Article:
25. Thanks to a referee for stressing this. In principle, the Bohumean could choose to deny that the best system asserts the wavefunction to be determinate (by omitting the claim 3, that the wavefunction takes the form of a complex-valued field on spacetime, from their best system). But the wavefunction would then be a vague and indeterminate sort of thing; and this looks to be in tension with Bohumeanism’s pretensions to be a means of reconciling a commitment to locality with realism about quantum mechanics.

  26. Given that the best system includes the QEH, it is already bound to impose some constraints on admissible wavefunctions beyond mere consistency with the supervenience basis: for instance, this will rule out any wavefunction with a zero at the actual location of the Bohmian particles. (Thanks to a referee for this observation.) In general, though, it remains the case that there are several wavefunctions consistent with the particles’ actual trajectories and the QEH.

  27. See, in particular, Dürr et al. (1997) and Callender (2015) for defences of the claim that the wavefunction may be considered lawlike.

  28. Albert (2015, p. 23).

  29. Hall (2015, §17.5.2) also discusses this problem. One can amend the best-systems account to get around this, either by adjusting the criteria for a system’s being “best”, or by insisting that only certain kinds of statements in the best system (e.g. general statements) count as lawlike. But the onus will be on the Humean to explain why the modified account is preferable to the original, if this is not to be a merely ad hoc fix.

  30. Huggett (2006, §3.2).

  31. Huggett (2006, p. 60).

  32. Huggett (2006, p. 70). Of course, it is true quite generally that the laws alone fail to determine the values of quantities: the point here is that the laws together with the facts about the supervenience basis should determine the values of the supervenient quantities (as is the case for regularity relationalism, but not for Bohumeanism).

  33. Lewis (1983, p. 367).

  34. Lewis (1986, p. 123).

  35. The first guiding idea is the proposal that the relevant standards are, in particular, those of simplicity and strength. Hall argues convincingly that we should take the second guiding idea as the core proposal, with the first guiding idea being a substantive (epistemic-cum-sociological) proposal about what the standards of science in fact are.

  36. Hall (2015, p. 266).

  37. Huggett (2006, p. 48).

  38. “[...] in physics the only observations we must consider are position observations, if only the positions of instrument pointers.” (Bell 1987, p. 166).

  39. Of course, even our knowledge of the probability densities is somewhat indirect. But the point being made here is just that it is nevertheless more direct than whatever knowledge we might have about trajectories.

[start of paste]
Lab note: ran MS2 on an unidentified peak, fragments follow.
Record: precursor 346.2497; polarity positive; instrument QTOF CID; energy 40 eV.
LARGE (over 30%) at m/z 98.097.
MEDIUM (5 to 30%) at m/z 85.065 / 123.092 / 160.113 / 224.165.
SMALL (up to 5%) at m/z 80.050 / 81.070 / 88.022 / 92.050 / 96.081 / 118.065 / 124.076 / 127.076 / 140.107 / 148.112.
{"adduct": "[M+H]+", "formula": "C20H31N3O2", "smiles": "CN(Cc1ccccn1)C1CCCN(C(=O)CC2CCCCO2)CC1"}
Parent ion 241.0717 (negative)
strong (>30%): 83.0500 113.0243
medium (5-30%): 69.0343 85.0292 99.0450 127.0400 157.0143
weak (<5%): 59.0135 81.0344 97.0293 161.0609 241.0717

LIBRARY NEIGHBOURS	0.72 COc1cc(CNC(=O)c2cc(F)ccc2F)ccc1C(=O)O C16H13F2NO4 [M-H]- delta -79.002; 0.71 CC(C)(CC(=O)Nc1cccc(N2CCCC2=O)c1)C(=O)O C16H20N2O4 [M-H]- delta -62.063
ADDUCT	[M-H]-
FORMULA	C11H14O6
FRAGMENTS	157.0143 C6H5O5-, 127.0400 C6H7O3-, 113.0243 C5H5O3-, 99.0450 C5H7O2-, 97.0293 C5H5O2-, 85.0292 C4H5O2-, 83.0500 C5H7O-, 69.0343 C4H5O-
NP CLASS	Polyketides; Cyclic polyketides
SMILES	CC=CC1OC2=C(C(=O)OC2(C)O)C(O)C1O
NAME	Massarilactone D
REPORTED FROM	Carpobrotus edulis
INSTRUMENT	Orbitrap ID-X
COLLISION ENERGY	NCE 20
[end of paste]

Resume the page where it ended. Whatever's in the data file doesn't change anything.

40. Huggett (2006, p. 49).

  41. See Wallace (2016).

  42. My thanks to an anonymous referee for raising this concern.

  43. Indeed, in the literature on the philosophy of quantum mechanics one sometimes sees the view that orthodox quantum mechanics is so muddled and incoherent as to fail to have any content at all—which would surely guarantee that it is not the best system, regardless of whether scientists have adopted it or not. But this just seems to me to be a reason to be very sceptical of that claim about the content of orthodox quantum mechanics; indeed, one of the most striking features of quantum physics is the extraordinary empirical success it has enjoyed despite the absence of any widely agreed account of its foundations. Compare the discussion in Wallace (2012) of the role decoherence plays in making the measurement problem “a philosophical rather than a practical problem” (p. 4586).

  44. Bhogal and Perry (2017, p. 91).

  45. I’m grateful to an anonymous referee for this way of formulating the argument, and for suggesting that Bhogal and Perry should be interpreted as making this argument rather than the direct argument.

  46. See Struyve (2010) for a survey.

  47. I thank a referee for pressing me on this point.

  48. See Maudlin (2007) for a particularly biting critique.

  49. That is, according to those accounts of quantum mechanics in which there are non-local physical phenomena.

  50. Indeed (as a referee to this paper pointed out), it is precisely such aggregation that Humeans rely upon to make sense of the notion of patterns in the mosaic.

  51. This isn’t to say that locality isn’t still desirable, and worth pursuing where there is not a significant cost to so doing; it is just that we should not contort ourselves or our theories in order to obtain it.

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Acknowledgements

I’m very grateful to Harjit Bhogal, John Dougherty, Niels Martens, Elizabeth Miller, Zee Perry, Chip Sebens, David Wallace and several anonymous referees, for discussion and comments on previous drafts. I’m also grateful to George Darby for his patience in the editorial process for this manuscript. This work was supported by an AHRC Doctoral Studentship (Grant No. 1336589), and latterly by a Procter Fellowship.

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Dewar, N. La Bohume. Synthese 197, 4207–4225 (2020). https://doi.org/10.1007/s11229-018-1800-1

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Keywords

  • Humean supervenience
  • Quantum entanglement
  • Quantum mechanics